Together, we worked through several processes trying to figure out what actually made her happy. After a couple of sessions together, she revealed a love for crafting. Whenever she was stressed about a final exam or worried about a presentation, she would knit, crochet, or even make jewelry. Her grandmother had taught her how to craft when she was a young girl, and doing these things always reminded her of her grandmother, which helped her to calm down, enabling her to tackle the stressful situation. This huge breakthrough allowed us to put together a plan that would both make her family proud and allow her to focus on her own happiness.

Within a couple of months of our first session, Ella had opened an online Etsy shop and was running her own business selling her handmade goods. She was so happy to be able to combine her education and her passion. She found what made her happy and turned it into her full-time job. When Ella first made her joy list, she hadn't even considered including crafting, but once she was going through several processes a day, and really trying to focus on what made her happy and what she was grateful for, she found it.

Tap into your memories of joy and ponder them for a while. Explore them and discover what they reveal about your own personal truths.

Joy needs to be our number one priority. We need to rest in and trust the wisdom and knowing of our deepest desires.

The Mind and Prosperity

Throughout our evolution as a species, the human brain has become the perfect observer.

We can use our five senses to deduce almost everything about our environment, which likely evolved as a way to protect us from predators. It is also a fine-tuning of the problem-solving skills we already had. Our minds are excellent observers, and we can further our journey to prosperity by allowing the mind to fulfill that role and that role alone. Our five senses were honed through survival and fear. We learn to do things, or not do them, because it helps our survival in one way or another.

In some regards, the brain is very similar to a three-year-old child. A three-year-old doesn't know not to touch the hot stove until she uses her senses to deduce that touching it hurts, and threatens her health or survival. Instead of allowing the three-year-old child to be in control of our feelings and actions, we need to allow our spirit to lead the way.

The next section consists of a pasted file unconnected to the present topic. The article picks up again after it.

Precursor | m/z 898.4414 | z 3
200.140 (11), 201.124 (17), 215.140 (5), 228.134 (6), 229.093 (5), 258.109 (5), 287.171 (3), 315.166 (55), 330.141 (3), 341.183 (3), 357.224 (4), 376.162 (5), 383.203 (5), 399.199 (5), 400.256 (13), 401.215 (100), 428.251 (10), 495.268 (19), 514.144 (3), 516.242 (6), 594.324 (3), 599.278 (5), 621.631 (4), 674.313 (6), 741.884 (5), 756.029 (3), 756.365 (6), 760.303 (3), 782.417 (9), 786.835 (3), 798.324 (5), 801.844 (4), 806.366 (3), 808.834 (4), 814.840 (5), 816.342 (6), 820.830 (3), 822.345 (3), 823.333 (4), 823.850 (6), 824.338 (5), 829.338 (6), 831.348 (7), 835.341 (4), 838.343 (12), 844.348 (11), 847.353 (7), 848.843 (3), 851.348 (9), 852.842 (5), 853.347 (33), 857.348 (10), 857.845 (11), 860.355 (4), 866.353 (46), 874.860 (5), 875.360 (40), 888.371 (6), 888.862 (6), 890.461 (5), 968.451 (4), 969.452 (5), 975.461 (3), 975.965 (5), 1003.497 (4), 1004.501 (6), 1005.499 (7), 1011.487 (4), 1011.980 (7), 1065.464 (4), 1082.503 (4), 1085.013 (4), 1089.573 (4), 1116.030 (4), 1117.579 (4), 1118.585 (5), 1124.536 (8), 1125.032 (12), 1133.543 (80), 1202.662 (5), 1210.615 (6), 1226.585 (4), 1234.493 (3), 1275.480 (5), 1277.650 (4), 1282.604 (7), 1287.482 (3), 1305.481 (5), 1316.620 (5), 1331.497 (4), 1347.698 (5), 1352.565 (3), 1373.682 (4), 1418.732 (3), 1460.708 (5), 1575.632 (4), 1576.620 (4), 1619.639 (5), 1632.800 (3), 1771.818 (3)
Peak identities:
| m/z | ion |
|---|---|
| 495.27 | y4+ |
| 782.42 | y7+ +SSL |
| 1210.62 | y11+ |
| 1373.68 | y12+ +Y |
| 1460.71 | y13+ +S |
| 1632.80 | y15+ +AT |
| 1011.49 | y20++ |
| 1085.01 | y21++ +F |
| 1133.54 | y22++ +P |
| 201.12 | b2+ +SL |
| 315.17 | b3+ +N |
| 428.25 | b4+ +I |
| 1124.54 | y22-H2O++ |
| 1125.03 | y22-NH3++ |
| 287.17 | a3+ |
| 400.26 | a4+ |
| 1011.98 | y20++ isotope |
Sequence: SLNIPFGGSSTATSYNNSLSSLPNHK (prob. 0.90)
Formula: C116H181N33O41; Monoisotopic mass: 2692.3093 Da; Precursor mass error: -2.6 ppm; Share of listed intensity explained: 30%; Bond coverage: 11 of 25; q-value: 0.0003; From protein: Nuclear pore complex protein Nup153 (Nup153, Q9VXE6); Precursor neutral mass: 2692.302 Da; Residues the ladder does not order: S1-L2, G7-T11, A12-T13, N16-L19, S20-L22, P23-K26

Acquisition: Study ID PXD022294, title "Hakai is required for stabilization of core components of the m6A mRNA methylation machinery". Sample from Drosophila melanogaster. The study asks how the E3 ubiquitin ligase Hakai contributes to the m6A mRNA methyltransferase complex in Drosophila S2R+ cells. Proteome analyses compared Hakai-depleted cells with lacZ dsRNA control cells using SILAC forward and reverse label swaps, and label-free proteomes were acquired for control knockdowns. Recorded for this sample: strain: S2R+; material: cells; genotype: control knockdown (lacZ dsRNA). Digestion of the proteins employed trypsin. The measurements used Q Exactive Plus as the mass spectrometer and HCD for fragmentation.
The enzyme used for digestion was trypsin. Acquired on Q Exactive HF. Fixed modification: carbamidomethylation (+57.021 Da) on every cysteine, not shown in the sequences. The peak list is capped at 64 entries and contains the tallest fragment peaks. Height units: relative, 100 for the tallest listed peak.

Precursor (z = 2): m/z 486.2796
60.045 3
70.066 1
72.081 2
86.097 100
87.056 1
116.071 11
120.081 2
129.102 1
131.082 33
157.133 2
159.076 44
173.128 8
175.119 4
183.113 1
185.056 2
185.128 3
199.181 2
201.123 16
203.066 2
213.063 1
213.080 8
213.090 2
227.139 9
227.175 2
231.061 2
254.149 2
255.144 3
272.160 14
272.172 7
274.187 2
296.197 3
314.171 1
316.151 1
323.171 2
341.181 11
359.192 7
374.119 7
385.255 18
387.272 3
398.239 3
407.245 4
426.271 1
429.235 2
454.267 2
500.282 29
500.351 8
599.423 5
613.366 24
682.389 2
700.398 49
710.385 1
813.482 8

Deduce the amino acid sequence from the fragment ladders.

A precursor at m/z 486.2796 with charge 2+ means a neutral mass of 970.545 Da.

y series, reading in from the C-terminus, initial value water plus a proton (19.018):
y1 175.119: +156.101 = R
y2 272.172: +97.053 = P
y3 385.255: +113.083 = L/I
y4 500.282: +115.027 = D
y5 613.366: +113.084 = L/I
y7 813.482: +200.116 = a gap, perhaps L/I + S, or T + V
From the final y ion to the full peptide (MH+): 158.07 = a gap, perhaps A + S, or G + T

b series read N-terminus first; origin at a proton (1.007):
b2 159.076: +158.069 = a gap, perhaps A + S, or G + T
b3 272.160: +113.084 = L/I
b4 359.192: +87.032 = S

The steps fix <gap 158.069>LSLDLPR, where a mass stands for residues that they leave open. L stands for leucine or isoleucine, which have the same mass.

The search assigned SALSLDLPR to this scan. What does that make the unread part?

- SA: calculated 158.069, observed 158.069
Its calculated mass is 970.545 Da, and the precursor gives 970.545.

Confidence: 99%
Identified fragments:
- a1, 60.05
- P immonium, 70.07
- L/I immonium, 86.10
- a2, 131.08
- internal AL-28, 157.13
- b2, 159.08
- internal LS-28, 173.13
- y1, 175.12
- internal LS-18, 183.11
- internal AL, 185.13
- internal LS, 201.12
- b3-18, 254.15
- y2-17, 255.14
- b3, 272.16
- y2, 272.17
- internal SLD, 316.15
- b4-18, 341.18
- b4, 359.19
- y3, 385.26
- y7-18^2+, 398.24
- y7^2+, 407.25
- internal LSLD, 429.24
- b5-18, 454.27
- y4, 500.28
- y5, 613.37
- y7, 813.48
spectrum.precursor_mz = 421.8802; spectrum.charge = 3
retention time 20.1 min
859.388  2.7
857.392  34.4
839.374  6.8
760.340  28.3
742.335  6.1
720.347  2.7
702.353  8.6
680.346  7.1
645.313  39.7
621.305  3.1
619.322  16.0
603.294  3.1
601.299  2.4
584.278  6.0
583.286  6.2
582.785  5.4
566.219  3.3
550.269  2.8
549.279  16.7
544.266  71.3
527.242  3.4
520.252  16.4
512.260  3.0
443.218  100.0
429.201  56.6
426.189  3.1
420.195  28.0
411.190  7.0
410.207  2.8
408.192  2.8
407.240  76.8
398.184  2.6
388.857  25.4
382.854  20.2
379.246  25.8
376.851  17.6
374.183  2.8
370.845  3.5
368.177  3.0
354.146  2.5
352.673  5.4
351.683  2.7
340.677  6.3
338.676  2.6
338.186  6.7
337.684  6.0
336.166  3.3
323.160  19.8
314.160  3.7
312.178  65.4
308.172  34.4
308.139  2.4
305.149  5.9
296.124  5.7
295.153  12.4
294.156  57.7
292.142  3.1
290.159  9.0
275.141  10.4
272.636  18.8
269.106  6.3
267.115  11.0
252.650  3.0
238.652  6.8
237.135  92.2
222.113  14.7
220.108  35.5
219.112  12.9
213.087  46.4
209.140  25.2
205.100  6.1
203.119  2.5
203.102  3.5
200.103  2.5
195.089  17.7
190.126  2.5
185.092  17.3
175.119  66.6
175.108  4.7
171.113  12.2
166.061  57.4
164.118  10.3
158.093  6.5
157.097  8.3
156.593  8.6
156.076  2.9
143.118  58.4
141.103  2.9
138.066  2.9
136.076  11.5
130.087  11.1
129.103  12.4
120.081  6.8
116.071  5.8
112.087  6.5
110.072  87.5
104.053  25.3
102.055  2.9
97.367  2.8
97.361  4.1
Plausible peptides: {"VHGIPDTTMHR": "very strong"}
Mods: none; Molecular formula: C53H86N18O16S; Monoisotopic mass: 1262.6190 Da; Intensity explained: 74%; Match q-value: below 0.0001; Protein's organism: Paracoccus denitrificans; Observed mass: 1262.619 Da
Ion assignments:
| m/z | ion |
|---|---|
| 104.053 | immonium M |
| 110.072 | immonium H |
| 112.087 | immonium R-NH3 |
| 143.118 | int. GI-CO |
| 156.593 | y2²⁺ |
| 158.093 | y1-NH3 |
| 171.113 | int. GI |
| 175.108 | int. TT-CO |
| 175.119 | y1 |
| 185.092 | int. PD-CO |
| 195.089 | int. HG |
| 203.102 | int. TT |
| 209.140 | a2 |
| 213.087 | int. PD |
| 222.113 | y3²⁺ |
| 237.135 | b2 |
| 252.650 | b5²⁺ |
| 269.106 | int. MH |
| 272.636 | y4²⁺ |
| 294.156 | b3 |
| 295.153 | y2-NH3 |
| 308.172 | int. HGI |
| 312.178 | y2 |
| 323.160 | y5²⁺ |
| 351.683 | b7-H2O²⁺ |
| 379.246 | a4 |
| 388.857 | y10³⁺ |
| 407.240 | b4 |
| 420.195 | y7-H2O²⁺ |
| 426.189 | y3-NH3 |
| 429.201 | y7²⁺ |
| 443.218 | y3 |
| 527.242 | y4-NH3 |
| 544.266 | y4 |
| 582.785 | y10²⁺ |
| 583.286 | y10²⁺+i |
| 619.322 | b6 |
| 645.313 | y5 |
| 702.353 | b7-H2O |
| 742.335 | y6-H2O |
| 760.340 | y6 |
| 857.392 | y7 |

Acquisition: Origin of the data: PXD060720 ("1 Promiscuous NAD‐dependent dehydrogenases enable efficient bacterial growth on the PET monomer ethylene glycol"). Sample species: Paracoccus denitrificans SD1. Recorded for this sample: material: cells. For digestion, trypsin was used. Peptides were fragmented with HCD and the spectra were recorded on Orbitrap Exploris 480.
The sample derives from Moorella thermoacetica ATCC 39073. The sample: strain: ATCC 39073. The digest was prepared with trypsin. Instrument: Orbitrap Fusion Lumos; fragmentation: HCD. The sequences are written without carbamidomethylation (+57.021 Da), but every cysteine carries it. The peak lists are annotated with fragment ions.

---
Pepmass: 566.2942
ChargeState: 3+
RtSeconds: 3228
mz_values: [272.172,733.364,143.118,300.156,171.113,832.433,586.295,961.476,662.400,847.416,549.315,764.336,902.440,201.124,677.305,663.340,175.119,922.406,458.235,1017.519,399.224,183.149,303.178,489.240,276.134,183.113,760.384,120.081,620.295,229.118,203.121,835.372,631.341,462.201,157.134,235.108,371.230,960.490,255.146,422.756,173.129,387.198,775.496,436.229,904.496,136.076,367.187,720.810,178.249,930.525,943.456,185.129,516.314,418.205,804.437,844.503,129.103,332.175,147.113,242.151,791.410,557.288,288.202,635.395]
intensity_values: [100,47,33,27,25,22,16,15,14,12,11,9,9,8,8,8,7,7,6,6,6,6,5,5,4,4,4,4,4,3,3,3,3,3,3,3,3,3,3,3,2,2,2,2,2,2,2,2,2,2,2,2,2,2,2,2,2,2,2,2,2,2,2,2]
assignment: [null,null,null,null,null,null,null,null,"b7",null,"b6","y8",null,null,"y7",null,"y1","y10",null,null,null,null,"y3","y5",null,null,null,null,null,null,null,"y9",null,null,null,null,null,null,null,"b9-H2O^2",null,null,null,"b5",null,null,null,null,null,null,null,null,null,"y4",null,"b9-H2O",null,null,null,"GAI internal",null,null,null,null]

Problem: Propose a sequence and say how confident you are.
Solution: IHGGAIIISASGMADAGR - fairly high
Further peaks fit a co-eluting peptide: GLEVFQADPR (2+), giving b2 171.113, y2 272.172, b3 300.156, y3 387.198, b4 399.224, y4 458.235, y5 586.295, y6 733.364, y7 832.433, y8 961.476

As human beings in the modern world, we have a habit of pushing ourselves too hard, of putting too much pressure on the brain to be perfect, to succeed, to have all the answers, even while we are learning something new. Would you tell a three-year-old that she was unintelligent because she didn't grasp a new idea immediately, and because of that, he was incapable of succeeding? No, of course not! She is just a child, and she doesn't know any better.

Yet this is exactly what we do to our own minds, and it's just as unfair.

We need to go easier on the mind, to be more caring and less judgmental. Our mind doesn't know any better. The harder we push, the more it resists-- just like a toddler will. If you push and push a toddler into doing what you want him or her to do, you will likely end up with an unhappy, tantrum- throwing child. If you encourage, guide, and show a toddler what you want and why, the child is far more likely to understand and go along.

We need to be patient with our minds and give them time to adjust to and consider new ideas. If we allow our spirit, our intuition, to lead the mind, to guide it gently through decisions and desires, we have a greater chance of being on task and on purpose than if we drag our mind kicking and screaming into a whole new way of looking at things.

Transcending Fear

As we evolve, we develop new skills to overcome fear. It's my honor to be able to share with you another way to deal with and move through the emotion of fear with more ease than what most people experience.

The idea of fear itself can be challenging. Even just thinking about the things we fear can cause our heart rate to spike and our breath to quicken. Many people who experience anxiety can relate to the immediate adrenaline rush that can come from an upcoming deadline.

What if I were to tell you that fear isn't bad or good--that it's just the mind (our inner 3-year-old) trying to protect itself from something it's unfamiliar with?

Well, that's exactly what fear is. We can better understand fear when we choose to think less and feel more. It seems kind of backward, right? But by thinking less and letting our intuition and feelings guide us more often, we can observe the fear instead of reacting to it.

Fear, whether of failure or success, is just an emotion. It's not rooted in reality. If you're afraid of something and you succeed at it anyway, nothing has really changed, except your perception of yourself.

Table of Contents

Foreword Peggy McColl ix

Introduction xiii

Prosperity Foundation #1 Finding Your Happiness 1

Prosperity Foundation #2 Embracing Circulation 23

Prosperity Foundation #3 Investing in Yourself 53

Prosperity Foundation #4 Building a Support Network 79

Prosperity Foundation #5 Practicing Gratitude and Kindness 87

Your 28 Day Easy Breezy Prosperity Plan 99

Afteword 161

Further Rending 167

Journal Pages 168